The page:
Now a single source for 10,000 years of Indian art history


For decades, artists, historians, students and art enthusiasts have struggled to learn about the art of the subcontinent, access information scattered around the world, or find stories told from an Indian perspective. From now on, information will be available on an open-access online platform, whether it is articles on a reclining marble sheep from the mature Harappan period (2600-1900 BCE), sculpture in stoneware of a Celestial Dancer (mid-11th century), a Kangra miniature painting depicting a scene from the Gita Govinda (1820-25) or Untitled (Portrait of a Man Holding a Bird) by studio photographer Suresh Punjabi (late 1980s).

The Encyclopedia of Art from the Indian Subcontinent, created by MAP Academy, a project of the Bengaluru Museum of Art and Photography, and launched on April 21, seeks not only to present the evolution of art in the region, but also to highlight how ways of living and thinking have changed over time.

Hailed as a one-of-a-kind compilation, this site will offer information on mediums and themes such as textiles, photography, sculpture, painting, indigenous traditions and popular culture, whether tracing how rhythmic movement has been expressed in sculptures through the ages, or depictions of nature by artists from various communities, whether Bhil or Warli.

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In addition to the Encyclopedia, which currently has over 2,000 entries, spanning 10,000 years, the platform aims to make South Asian art and art history more accessible through online courses, articles and blogs. The content was created and is maintained by over 25 researchers, editors and academic advisors. “All of this, including the Encyclopedia, will be on the same site and will be interconnected. For example, if a course mentions a particular artist, the name will be linked to the entry in the Encyclopedia. We want it to be a foundational knowledge bank that continues to grow,” says Nathaniel Gaskell, Founder and Director of MAP Academy.

Bhouri Bai. vs. 1980, Color poster on paper, Untitled. Courtesy of Hervé Perdriolle.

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The objective, broadly speaking, is twofold. First, to provide a new perspective on history and to overcome the limitations of existing research, which may be euro-centric or market-oriented. Second, make the existing scholarship available in simpler language.

She hopes to take a fresh look at regional histories. “We focus on non-hierarchical approaches to art forms, including geographic representation and diversity, gender inclusion and caste sensitivity; the knowledge we make accessible through the MAP Academy therefore has a clear social purpose,” says Gaskell.

Additionally, “a lot of existing research contains gaps and biases, which can be quite problematic. That said, although there are also many great scholarships, the majority of them are either not available in one place or are inaccessible to beginners due to their use of complex language,” he adds. -he. They hope to make information available in simpler language, providing detailed bibliographies for those wishing to delve into particular topics.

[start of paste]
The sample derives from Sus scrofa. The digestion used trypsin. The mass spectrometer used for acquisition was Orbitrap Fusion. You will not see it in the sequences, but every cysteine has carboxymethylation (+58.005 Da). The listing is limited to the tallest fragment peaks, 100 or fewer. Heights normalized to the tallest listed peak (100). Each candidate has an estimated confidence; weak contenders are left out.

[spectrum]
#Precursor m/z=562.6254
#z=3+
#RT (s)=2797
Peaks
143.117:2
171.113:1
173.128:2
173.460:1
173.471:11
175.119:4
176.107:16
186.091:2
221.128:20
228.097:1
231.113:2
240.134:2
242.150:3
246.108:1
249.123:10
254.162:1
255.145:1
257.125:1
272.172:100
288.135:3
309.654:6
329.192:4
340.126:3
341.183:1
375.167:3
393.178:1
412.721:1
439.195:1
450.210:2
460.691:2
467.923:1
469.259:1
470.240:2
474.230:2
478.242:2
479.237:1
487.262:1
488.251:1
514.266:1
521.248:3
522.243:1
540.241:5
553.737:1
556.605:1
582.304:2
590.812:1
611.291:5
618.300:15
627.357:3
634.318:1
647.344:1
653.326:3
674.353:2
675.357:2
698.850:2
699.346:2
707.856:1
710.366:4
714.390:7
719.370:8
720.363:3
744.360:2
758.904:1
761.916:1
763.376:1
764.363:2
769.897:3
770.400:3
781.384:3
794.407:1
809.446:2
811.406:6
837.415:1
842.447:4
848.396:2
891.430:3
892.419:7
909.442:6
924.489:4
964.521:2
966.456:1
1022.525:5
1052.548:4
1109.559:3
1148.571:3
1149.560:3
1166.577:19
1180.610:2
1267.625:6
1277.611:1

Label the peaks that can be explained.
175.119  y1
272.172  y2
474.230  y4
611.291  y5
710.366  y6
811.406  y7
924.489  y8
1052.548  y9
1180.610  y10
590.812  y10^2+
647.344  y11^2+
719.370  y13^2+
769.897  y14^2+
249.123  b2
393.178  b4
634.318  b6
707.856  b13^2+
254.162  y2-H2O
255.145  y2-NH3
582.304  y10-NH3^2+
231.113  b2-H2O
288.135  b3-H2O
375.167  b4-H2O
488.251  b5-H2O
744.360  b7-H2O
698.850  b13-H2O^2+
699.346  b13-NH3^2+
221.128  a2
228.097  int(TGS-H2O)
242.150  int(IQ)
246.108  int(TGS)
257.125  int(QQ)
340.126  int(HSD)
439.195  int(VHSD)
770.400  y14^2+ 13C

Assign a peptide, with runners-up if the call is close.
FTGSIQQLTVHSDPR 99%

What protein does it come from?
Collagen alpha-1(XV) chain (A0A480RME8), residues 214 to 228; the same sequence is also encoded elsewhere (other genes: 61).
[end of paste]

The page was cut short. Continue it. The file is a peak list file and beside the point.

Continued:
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Entries that attempt to challenge canonical accounts have been written primarily by scholars from the subcontinent. While working on articles, for example on modern and contemporary art, the team tried to ensure better representation of genre, region and community. “While working on textiles, for example, we realized that we didn’t have enough material from the regions around Assam and Arunachal Pradesh. So we embarked on a research journey just for that,” says Gaskell.

Shah Jahan on Horseback, Payag, verso: c.  1630;  recto: c.  1530–50, ink, opaque watercolor, and gold on paper.  Courtesy of The Metropolitan Museum of Art.

Shah Jahan on Horseback, Payag, verso: c. 1630; recto: c. 1530–50, ink, opaque watercolor, and gold on paper. Courtesy of The Metropolitan Museum of Art.

The content creation process had its share of challenges. Because much of the material was in libraries around the world, not in India, where most of the team is based. The inaccessibility of research, indeed, validated MAP’s vision for the Encyclopedia.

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It also proved difficult to find researchers who shared their vision. “In my experience, there are two ends of the spectrum when it comes to writing about the arts: either the style is too scholarly or too simplified. There is no middle ground. And that’s the space we want to occupy – reliable, factually correct, unbiased, without dumbing it down or over-complicating it,” Gaskell says. To ensure this, the Academy also has a committee of academic experts consisting of Mayank Mansingh Kaul, Manisha Ahmed, Rahul Mehrotra, Rosemary Crill, Shukla Sawant and Yael Rice.

He will not be able to present research in Indian languages ​​at this time. For now, he is looking for knowledge experts to help translate the Encyclopedia into other languages. “We realize that to really make ourselves accessible, we cannot limit ourselves to English. Even just having a Hindi translation, for example, is not enough. We try to have researchers who can understand content in regional languages. “This,” notes Gaskell, “is a long-term project.”

The Encyclopedia can be viewed at and updates can be followed at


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